Russian Retail-Sales Growth Probably Slowed on Inflation Pickup

Russian retail-sales growth probably slowed in December as inflation accelerated to the fastest in three months, while wages and investments may have increased the least since September.

Receipts at merchants advanced 4.3 percent from a year earlier, compared with 4.4 percent in November, according to the median estimate of 15 economists in a Bloomberg survey. Wages adjusted for inflation increased 6.8 percent, and investment grew 0.8 percent, separate surveys survey showed. The Moscow-based statistics office will publish the data this week.

Russia, the world’s largest emerging-market economy to raise borrowing costs last year, is struggling to reverse a slowing economy as accelerating inflation and a cooling job market damp consumption. The weaker demand may embolden the government’s push for lower borrowing costs, which is being resisted by the central bank.

“The fourth quarter was weak and the first quarter risks being even weaker as slowing domestic demand and a high base effect in the first half of 2012 will be key headwinds for GDP growth,” Dmitry Polevoy, a Moscow-based analyst at ING Groep NV, said by e-mail. “We think the central bank will stay on hold in the coming months despite mounting pressure from various government officials and bankers.”

Economic growth slowed to 2.4 percent in the fourth quarter compared with the same period a year earlier, the weakest pace since the start of a post-recession recovery in 2010, according to the median estimate of 15 economists in a Bloomberg survey.

‘Huge Argument’

Expansion may accelerate to 3.7 percent this year from 3.6 percent in 2012, with the risk of an abrupt end to “rapid” retail-lending growth, the International Monetary Fund said yesterday.

The central bank is resisting calls to cut interest rates, sparking a “huge argument” with the government over priorities, First Deputy Prime Minister Igor Shuvalov said in a Jan. 18 interview. The government has been increasingly vocal in its debate with Bank Rossii, with Finance Minister Anton Siluanov and Deputy Economy Minister Andrei Klepach arguing for easier credit last week.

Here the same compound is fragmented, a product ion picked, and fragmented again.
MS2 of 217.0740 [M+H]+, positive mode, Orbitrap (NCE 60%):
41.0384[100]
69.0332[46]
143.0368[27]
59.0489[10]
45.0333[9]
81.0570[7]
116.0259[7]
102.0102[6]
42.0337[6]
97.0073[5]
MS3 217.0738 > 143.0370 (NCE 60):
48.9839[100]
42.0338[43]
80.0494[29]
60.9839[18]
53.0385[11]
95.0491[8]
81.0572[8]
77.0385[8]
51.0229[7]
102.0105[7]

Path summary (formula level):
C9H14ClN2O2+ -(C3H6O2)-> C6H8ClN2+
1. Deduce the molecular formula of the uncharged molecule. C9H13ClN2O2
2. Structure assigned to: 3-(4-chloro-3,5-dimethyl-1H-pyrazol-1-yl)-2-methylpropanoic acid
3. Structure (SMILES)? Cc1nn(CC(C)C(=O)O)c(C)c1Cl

Easing monetary policy with lower rates would be “counterproductive” and “likely to produce new imbalances, new risks for different segments of the economy,” central bank First Deputy Chairman Alexei Ulyukayev said Jan. 16 in comments at the same economic forum where Siluanov and Klepach spoke.

‘Prudential Measures’

Loans to households advanced 39.3 percent last year, while banking assets grew 18.9 percent and retail deposits increased 19.9 percent, Bank Rossii First Deputy Chairman Alexei Simanovsky said on Jan. 17.

“In response to the emerging risk of overheating in retail lending, the central bank should stand ready to implement further prudential measures as needed, in addition to those recently announced,” the IMF said.

Inflation quickened to 6.6 percent in December, matching the highest level since November 2011 after bad harvests from the U.S. to Russia drove up food costs and delayed utility-price increases took effect.

Car sales in rose 21 percent last year to $71 billion, PricewaterhouseCoopers said on Jan. 22. Growth may slow to 3 percent annually in 2014-2017, it forecast.

‘Less Concerned’

“Last year, people became less concerned about the crisis and their job security, and secondly, banks were willing to offer loans to the population,” Vladimir Tikhomirov, the chief economist at Otkritie Financial Corp., said by phone from Moscow yesterday. “Retail loans could grow 15 to 20 percent this year which is basically half of the level seen last year. On retail sales, I forecast growth of 3.5 percent to 4 percent.”

Real wages probably increased 6.8 percent from a year earlier, slowing from 7.3 percent the previous month, according to the median estimate of nine analysts in a Bloomberg survey. Disposable incomes also grew more slowly, rising 4.5 percent compared with 6.7 percent, another survey showed.

The unemployment rate may have risen to 5.6 percent, the highest in eight months, from 5.4 percent in November, according to the median estimate of 13 economists polled by Bloomberg. The increase was mainly due to seasonal reasons, Alexander Morozov, chief economist for Russia at HSBC Holdings Plc in Moscow, said in an e-mail.

“This weakness will likely spread into 2013, at least the first half, for reasons including somewhat faster inflation, moderation of consumer retail growth and weaker consumer confidence,” Morozov said.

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